Cricket is very much a game played by the English and members of Commonwealth countries.the most famous venues are The Oval and Lords cricket Ground which is off Wellington Road.
Equipment: As cricket is played in summer, spectators should make sure they have sunscreen. With the vagaries of the English climate, an umbrella and both summer clothes , and sweaters are advisable.
Lord's Cricket Ground has been home to cricket since 1814 and regularly hosts both test matches and one day international matches. Its alos the Home of Middlesex c.c which happens to be my team!
Nearest tube station - St Johns wood
Anyone who has read my VT pages in any detail will know that I’m a big football fan, but I have to confess that the English obsession for cricket has largely passed me by. However, I’m always willing to give anything a go, and an invitation to Lords from a friend who is a member of the MCC (the Marylebone Cricket Club) was too good a chance to pass up.
We went to the first day of a four day county game, Middlesex v. Leicestershire. My cricket-watching friends warned me that a slow-paced match such as this was not the best introduction to the sport. Certainly the action was leisurely (to my untrained eye) and moments of drama were few and far between. But the day was good fun, and I learnt a lot about cricket. I also got to experience the special atmosphere of the Pavilion, thanks to my friend’s MCC membership, including the famous Long Room.
The game of cricket
If you’ve never watched cricket, you may find it more than a little confusing, although anyone familiar with baseball or rounders will spot that the main principle is the same, i.e. to use your bat to hit a ball bowled towards you, and to score by running between fixed points while the ball is in play. But that’s probably where the similarity ends. As I said, I’m not an expert, but anyone who watches a bit of sport in England can’t fail to pick up the basics of the game, so here’s my attempt at an explanation:
A cricket match is played on a grass field, roughly oval in shape, in the centre of which is a flat strip of ground 22 yards (20.12 m) long, called the pitch. A wicket, usually made of wood and consisting of three uprights with two horizontal pieces balanced on them, is placed at each end of the pitch. The objective, for the batting side, is to defend this wicket while also scoring runs.
The bowler, a player from the fielding team, bowls the ball from one end of the pitch towards the other. The ball usually bounces once before reaching the batsman. The other members of the bowler's team stand in various positions around the field and are known as fielders. Their aim is to retrieve the ball in an effort to stop the batsman scoring runs, and if possible to get him or her out. The batsman may run between the wickets, exchanging ends with a second batsman (the "non-striker"), who has been waiting near the bowler's wicket. However, there is no obligation for the batsman either to hit the ball or to attempt a run. A batsman will be out if:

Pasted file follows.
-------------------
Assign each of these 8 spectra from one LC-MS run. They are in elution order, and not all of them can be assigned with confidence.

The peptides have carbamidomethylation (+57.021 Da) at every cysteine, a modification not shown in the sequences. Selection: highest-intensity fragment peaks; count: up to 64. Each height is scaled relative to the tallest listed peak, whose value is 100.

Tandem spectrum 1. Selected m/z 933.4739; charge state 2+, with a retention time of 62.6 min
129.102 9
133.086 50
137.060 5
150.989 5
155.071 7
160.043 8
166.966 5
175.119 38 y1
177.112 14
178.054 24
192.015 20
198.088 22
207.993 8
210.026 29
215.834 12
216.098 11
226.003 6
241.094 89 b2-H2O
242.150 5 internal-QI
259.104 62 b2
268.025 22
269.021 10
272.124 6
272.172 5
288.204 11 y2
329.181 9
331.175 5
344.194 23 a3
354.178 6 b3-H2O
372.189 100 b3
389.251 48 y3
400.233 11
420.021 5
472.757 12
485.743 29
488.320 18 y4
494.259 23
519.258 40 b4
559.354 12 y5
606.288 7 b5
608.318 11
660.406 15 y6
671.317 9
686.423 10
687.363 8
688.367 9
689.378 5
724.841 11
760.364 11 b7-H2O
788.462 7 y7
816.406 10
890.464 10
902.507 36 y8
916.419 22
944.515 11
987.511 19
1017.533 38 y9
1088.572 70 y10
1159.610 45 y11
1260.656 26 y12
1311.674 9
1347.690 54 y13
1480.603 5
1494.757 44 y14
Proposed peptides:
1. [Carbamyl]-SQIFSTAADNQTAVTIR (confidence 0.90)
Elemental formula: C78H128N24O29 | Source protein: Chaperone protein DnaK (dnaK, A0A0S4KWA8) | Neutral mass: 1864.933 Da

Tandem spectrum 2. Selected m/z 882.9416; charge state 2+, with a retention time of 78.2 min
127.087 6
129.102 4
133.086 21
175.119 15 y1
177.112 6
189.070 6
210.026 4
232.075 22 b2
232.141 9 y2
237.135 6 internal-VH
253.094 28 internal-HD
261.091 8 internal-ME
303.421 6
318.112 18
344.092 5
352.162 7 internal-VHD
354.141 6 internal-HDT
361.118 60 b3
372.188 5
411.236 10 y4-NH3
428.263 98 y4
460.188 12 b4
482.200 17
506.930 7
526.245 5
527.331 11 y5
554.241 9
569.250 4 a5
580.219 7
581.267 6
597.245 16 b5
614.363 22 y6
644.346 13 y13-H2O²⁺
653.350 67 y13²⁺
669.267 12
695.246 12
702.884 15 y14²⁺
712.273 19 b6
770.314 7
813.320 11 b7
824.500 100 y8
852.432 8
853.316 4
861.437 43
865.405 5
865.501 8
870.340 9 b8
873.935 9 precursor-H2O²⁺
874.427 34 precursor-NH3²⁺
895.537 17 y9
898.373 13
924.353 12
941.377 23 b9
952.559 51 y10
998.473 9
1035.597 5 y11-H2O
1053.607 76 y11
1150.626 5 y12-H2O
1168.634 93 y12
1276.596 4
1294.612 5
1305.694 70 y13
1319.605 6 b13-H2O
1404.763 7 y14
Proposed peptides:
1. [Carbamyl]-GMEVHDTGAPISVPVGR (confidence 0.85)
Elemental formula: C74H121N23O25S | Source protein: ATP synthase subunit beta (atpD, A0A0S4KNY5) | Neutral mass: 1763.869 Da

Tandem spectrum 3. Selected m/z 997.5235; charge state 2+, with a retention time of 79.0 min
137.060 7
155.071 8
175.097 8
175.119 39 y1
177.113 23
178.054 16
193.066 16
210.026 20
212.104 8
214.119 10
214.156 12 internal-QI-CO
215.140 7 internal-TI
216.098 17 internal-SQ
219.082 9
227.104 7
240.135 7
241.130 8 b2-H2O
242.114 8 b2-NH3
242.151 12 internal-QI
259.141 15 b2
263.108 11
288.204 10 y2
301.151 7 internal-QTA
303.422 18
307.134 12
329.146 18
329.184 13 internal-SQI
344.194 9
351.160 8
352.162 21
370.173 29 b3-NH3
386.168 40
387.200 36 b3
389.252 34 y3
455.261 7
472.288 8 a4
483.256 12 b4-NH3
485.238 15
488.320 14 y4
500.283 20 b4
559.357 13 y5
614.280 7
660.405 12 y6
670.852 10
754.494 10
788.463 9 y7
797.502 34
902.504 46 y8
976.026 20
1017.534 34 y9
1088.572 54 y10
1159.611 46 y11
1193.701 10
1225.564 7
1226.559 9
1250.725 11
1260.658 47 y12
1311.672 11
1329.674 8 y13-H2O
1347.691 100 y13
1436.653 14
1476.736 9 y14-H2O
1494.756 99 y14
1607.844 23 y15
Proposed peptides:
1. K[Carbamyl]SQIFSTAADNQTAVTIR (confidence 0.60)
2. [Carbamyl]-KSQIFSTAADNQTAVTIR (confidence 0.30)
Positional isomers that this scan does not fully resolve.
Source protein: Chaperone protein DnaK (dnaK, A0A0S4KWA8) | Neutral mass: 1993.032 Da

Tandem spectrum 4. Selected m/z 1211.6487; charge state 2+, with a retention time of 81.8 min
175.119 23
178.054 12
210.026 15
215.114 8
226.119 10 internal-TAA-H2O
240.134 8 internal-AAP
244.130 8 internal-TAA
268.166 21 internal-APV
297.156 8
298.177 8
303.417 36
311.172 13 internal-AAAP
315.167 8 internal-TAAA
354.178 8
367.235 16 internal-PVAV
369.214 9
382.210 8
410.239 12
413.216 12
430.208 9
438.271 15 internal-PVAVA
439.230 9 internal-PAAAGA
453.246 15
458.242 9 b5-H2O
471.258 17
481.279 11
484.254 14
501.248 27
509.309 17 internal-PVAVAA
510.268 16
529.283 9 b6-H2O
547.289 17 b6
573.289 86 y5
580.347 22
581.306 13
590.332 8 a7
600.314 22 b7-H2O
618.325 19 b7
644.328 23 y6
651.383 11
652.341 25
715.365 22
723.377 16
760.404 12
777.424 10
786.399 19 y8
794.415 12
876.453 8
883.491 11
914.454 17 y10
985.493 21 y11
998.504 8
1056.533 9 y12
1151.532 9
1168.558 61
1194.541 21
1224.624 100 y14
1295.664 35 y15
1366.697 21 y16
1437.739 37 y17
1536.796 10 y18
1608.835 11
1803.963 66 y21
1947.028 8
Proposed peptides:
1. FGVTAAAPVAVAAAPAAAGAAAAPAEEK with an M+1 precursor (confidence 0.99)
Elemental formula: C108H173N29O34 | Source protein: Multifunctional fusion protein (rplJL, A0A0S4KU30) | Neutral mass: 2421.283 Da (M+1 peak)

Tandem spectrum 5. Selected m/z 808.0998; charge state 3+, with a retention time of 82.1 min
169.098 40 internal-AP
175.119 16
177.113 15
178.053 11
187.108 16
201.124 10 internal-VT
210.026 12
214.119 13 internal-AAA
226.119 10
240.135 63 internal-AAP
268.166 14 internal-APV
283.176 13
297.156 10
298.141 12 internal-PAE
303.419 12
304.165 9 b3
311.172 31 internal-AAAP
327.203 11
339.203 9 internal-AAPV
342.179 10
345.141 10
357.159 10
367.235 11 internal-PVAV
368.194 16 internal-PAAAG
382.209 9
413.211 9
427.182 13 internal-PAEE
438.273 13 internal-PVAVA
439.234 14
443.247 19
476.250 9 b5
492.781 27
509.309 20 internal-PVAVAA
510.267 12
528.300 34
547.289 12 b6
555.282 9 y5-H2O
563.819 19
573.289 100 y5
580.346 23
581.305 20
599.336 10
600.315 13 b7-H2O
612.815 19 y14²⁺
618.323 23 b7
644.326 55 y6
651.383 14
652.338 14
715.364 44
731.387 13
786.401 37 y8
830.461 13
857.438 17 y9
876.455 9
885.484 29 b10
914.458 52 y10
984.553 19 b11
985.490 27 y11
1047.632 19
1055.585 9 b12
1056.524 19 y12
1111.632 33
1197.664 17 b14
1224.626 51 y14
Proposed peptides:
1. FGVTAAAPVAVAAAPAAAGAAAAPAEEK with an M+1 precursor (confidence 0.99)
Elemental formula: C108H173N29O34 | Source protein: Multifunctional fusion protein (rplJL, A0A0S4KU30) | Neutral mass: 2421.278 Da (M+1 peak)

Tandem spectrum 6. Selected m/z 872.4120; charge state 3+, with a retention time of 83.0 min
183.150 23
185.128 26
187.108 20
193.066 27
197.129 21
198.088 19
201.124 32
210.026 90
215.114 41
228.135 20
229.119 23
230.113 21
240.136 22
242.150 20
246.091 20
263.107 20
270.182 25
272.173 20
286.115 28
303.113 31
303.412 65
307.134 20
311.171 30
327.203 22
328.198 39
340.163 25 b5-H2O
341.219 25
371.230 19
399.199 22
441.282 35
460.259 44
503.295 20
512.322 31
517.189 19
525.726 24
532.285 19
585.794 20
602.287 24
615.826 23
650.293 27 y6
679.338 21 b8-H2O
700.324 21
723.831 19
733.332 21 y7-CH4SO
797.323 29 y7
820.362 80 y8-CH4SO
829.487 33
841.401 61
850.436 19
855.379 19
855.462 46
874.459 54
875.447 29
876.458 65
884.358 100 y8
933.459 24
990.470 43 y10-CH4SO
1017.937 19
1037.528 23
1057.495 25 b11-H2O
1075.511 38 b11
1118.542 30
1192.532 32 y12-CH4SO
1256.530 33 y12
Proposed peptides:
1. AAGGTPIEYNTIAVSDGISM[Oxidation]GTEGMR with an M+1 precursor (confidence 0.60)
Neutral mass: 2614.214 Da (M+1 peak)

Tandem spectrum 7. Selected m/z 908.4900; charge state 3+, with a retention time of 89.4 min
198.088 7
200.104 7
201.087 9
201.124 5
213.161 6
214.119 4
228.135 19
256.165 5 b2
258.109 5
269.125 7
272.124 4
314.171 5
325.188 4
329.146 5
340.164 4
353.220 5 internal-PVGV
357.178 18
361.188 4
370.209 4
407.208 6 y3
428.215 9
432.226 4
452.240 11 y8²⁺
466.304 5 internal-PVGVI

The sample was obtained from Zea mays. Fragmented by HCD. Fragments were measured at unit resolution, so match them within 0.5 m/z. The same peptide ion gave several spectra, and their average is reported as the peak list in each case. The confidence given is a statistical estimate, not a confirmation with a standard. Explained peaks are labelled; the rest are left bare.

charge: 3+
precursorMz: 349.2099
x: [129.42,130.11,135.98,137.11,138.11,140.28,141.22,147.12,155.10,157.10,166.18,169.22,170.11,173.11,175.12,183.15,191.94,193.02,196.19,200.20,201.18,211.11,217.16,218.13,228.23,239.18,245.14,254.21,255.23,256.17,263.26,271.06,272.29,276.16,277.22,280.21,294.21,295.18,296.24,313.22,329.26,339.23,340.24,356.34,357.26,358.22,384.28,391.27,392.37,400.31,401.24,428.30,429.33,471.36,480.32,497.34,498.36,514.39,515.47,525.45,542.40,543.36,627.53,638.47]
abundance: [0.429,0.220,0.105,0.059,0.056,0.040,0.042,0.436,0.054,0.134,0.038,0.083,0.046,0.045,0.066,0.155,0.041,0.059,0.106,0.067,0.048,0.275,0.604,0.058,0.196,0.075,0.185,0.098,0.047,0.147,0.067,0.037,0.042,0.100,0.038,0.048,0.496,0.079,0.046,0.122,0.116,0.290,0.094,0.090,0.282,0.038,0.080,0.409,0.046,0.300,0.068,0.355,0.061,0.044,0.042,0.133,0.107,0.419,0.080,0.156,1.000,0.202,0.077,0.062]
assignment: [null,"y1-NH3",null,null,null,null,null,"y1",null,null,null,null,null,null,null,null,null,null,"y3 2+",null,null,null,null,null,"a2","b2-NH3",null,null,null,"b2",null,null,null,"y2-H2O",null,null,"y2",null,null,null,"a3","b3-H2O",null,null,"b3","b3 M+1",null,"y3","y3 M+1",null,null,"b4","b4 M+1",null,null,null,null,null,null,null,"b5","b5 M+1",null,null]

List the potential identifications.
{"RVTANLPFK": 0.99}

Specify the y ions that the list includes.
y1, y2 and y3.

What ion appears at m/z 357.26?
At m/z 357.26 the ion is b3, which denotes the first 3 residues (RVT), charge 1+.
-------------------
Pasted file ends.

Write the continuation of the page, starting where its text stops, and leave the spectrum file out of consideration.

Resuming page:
1. the ball hits the wicket by passing his bat or glancing off it
2. he hits the ball and it is caught by a fielder or the bowler while still in the air (i.e. before its first bounce)
3. a fielder “stumps” him by catching the ball and using it to hit the wicket before the running batsman has got either his bat or his body across the crease
Each completed exchange of ends scores one run. Runs are also scored if the batsman hits the ball to the boundary of the playing area (four runs if it crosses the boundary, or six if it does so while still in the air). After six balls have been bowled (known as an “over”), the other bowler takes over and the direction of the bowling switches to the opposite wicket.
When all the batsmen bar one are out, the “innings” is over and the teams swap roles. The match is won by the team that scores more runs over the course of the game. Traditionally a match consists of two innings for each team, but various shorter games are played, known as “limited overs” games.
This is an incredibly abbreviated description – if you really want to know more, read the Wikipedia article about the rules of cricket.
Marylebone Cricket Club
The MCC was founded in 1787 and is probably the world's most famous cricket club. You can read about its history on the Lords website, but here’s a potted version:
The first officially staged cricket match in London was between Middlesex and Essex on 31st May 1787 in Marylebone, by the newly formed Marylebone Cricket Club. A year later, the club laid down a Code of Laws, requiring the wickets to be pitched 22 yards apart and detailing how players could be given out. These laws were adopted throughout the game, and MCC remains to this day the custodian and arbiter of laws relating to cricket around the world.
In 1814 Lord's (named after Thomas Lord who staged that first match) moved to a new rural ground in St John's Wood in 1814, which remains MCC's home to this day. The present-day Pavilion is not the original, but dates from 1890 and is a listed building of great historic significance. Only members of the MCC and their guests are allowed inside, and until about five years ago that privilege was the preserve of men only – the MCC being one of the last British institutions to modernise and acknowledge equal rights for women! This famous building will form the backdrop to the archery contests in the London Olympics in 2012.
If you are at all interested in the history of cricket, of the MCC in particular and of Lords, you should certainly visit the museum at the ground. This contains a wide range of exhibits but it is best-known for being the home of the Ashes. The Ashes urn was given to the England cricket captain, the Hon Ivo Bligh, after his side had triumphed against Australia in the 1882-83 series. On his death in 1927, his widow bequeathed the urn to MCC. Since then, the tiny trophy has remained on display at Lord's, where it is seen by the tens of thousands of people who visit the Museum each year. Even when Australia has won the most recent test series and is the holder of the trophy, it remains here at Lords for safe-keeping.